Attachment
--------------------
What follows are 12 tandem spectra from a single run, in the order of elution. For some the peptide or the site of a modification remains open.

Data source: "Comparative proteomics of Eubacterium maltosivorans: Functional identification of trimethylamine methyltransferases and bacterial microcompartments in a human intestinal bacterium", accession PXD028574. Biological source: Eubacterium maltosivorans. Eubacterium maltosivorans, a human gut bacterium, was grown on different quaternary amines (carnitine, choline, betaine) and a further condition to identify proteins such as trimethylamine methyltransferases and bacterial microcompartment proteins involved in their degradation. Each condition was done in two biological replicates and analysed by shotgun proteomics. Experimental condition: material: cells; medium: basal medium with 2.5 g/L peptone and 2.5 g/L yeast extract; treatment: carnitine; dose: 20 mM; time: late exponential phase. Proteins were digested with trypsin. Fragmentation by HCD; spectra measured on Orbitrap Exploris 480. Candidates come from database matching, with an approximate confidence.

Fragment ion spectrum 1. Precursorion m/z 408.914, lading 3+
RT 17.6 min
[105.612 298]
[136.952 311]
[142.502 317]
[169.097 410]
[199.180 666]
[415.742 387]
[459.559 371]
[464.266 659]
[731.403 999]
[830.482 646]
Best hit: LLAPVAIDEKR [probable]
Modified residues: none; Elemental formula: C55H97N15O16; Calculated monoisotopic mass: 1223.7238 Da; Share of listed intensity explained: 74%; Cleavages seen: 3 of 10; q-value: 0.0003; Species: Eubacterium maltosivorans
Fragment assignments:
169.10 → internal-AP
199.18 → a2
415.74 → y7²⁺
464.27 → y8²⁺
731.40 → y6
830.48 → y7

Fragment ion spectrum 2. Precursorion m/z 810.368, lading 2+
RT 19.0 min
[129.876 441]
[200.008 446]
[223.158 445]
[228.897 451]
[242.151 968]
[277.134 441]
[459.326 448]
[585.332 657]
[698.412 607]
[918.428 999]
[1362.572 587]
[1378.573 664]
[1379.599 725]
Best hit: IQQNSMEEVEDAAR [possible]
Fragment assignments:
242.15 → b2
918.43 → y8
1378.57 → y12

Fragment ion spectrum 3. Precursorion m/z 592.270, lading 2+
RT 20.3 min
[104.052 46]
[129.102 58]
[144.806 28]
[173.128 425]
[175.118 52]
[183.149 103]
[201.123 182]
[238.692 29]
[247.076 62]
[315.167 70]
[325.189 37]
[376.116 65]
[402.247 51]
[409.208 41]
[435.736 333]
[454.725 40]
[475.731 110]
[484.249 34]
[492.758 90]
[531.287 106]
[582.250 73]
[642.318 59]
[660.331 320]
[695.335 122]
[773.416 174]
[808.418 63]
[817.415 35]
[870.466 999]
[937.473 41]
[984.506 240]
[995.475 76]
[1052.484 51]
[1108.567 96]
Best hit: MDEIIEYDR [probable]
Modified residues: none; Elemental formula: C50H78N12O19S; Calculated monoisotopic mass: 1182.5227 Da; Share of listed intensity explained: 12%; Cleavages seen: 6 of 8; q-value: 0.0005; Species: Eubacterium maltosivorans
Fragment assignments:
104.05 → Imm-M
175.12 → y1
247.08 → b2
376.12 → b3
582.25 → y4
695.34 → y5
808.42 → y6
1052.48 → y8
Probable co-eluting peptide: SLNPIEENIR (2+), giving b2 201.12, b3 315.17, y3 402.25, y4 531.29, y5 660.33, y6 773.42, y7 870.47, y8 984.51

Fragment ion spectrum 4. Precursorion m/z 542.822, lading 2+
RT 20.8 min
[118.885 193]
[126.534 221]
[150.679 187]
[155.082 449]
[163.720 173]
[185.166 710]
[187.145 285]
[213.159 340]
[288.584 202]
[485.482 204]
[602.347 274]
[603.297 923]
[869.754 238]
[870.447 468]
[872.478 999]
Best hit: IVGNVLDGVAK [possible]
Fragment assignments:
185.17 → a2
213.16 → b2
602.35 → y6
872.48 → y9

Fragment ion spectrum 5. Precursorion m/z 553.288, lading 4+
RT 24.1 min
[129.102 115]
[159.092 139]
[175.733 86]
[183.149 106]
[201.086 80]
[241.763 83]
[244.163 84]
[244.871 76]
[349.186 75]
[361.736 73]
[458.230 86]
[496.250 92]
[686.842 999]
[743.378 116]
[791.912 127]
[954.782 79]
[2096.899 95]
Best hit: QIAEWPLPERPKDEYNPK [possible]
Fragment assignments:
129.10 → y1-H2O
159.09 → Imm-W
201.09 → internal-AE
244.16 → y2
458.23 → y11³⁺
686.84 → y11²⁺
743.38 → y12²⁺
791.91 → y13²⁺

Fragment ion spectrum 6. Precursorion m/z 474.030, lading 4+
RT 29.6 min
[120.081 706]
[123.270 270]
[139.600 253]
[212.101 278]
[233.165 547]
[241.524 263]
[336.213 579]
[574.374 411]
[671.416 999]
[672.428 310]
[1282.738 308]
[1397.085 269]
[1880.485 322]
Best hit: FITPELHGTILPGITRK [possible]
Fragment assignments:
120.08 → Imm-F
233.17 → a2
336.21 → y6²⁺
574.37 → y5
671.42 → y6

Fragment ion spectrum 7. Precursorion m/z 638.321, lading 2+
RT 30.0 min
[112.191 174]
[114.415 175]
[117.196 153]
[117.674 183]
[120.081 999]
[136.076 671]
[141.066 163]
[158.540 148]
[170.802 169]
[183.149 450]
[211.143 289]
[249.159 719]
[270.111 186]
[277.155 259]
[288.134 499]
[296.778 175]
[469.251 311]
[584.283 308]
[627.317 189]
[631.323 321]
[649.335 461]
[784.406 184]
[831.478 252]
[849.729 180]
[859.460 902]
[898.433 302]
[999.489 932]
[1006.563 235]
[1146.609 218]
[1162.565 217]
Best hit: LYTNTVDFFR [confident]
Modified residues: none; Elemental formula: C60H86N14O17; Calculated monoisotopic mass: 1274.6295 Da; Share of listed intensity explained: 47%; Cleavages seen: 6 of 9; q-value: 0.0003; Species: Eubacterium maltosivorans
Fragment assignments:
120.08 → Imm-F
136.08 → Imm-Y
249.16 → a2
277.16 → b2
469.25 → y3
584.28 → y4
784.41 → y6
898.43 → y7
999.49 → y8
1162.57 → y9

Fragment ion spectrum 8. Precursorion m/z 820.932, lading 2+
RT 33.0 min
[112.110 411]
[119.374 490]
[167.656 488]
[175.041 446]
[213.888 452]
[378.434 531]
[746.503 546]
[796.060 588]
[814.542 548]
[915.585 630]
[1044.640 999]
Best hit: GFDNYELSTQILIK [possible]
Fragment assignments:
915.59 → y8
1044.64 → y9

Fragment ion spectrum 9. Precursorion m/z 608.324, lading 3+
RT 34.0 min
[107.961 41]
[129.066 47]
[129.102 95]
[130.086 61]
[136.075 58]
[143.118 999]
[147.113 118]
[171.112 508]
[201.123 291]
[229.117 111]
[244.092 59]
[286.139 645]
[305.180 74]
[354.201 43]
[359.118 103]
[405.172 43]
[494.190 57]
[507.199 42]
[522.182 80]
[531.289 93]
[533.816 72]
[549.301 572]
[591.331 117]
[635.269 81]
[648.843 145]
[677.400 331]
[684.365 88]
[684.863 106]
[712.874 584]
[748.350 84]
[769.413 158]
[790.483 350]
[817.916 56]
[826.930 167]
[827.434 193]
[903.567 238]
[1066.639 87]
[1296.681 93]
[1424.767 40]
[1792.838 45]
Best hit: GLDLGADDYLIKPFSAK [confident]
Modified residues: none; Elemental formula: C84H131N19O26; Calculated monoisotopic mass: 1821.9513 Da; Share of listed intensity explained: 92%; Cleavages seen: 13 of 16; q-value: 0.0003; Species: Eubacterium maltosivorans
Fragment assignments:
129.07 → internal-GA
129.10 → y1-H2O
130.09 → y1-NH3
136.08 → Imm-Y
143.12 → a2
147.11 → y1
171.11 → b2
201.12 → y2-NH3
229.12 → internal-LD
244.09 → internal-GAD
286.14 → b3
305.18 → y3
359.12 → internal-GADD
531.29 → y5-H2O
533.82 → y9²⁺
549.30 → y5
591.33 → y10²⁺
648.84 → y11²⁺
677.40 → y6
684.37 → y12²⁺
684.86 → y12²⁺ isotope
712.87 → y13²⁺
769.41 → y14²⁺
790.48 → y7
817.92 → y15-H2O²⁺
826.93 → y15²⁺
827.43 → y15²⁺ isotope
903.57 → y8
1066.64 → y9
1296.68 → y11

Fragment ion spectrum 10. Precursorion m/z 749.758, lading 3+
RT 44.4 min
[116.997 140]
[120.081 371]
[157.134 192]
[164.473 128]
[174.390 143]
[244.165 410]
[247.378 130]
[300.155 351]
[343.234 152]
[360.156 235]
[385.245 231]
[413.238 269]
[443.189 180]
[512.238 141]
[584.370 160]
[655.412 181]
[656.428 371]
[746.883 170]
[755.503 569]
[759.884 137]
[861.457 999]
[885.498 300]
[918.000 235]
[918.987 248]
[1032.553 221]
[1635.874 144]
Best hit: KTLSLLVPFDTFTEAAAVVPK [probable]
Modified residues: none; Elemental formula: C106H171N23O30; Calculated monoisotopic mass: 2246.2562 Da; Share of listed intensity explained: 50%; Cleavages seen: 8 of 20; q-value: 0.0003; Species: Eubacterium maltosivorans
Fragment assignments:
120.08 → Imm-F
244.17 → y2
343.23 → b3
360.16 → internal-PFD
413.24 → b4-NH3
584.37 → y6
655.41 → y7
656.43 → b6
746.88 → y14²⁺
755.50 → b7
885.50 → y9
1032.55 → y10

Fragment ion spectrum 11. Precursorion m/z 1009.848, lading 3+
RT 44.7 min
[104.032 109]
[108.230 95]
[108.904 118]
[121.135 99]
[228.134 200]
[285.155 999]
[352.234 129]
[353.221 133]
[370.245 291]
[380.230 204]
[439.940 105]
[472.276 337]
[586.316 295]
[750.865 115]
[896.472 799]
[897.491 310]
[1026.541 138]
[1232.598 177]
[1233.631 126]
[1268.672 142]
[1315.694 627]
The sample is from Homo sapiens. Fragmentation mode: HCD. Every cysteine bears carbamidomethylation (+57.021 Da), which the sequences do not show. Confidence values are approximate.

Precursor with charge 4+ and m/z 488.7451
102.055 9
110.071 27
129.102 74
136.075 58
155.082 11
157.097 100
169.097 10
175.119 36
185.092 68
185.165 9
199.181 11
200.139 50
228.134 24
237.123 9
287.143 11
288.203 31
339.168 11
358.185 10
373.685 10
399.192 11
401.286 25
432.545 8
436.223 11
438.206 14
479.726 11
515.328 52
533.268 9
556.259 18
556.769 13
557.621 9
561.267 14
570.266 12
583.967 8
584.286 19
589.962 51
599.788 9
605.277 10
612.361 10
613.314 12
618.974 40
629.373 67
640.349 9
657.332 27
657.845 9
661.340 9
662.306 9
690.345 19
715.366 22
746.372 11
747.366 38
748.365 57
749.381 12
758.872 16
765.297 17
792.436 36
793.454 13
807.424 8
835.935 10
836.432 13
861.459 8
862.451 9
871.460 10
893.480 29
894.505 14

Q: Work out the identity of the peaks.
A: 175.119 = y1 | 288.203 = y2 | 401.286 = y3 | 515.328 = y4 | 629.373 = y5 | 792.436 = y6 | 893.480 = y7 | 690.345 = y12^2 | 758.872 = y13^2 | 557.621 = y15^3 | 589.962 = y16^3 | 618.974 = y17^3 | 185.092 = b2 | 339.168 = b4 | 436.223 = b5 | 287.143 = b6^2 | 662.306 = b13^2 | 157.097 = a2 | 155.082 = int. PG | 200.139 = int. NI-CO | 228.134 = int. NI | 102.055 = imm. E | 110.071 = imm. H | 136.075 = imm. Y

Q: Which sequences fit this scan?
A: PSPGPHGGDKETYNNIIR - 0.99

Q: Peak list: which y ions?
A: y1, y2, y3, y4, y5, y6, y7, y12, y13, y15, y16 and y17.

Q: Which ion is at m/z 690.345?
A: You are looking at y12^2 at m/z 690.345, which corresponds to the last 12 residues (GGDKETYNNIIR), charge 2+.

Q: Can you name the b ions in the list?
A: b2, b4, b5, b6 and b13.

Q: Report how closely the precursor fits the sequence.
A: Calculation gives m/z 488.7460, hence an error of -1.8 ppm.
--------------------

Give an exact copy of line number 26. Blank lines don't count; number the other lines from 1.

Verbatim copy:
[129.876 441]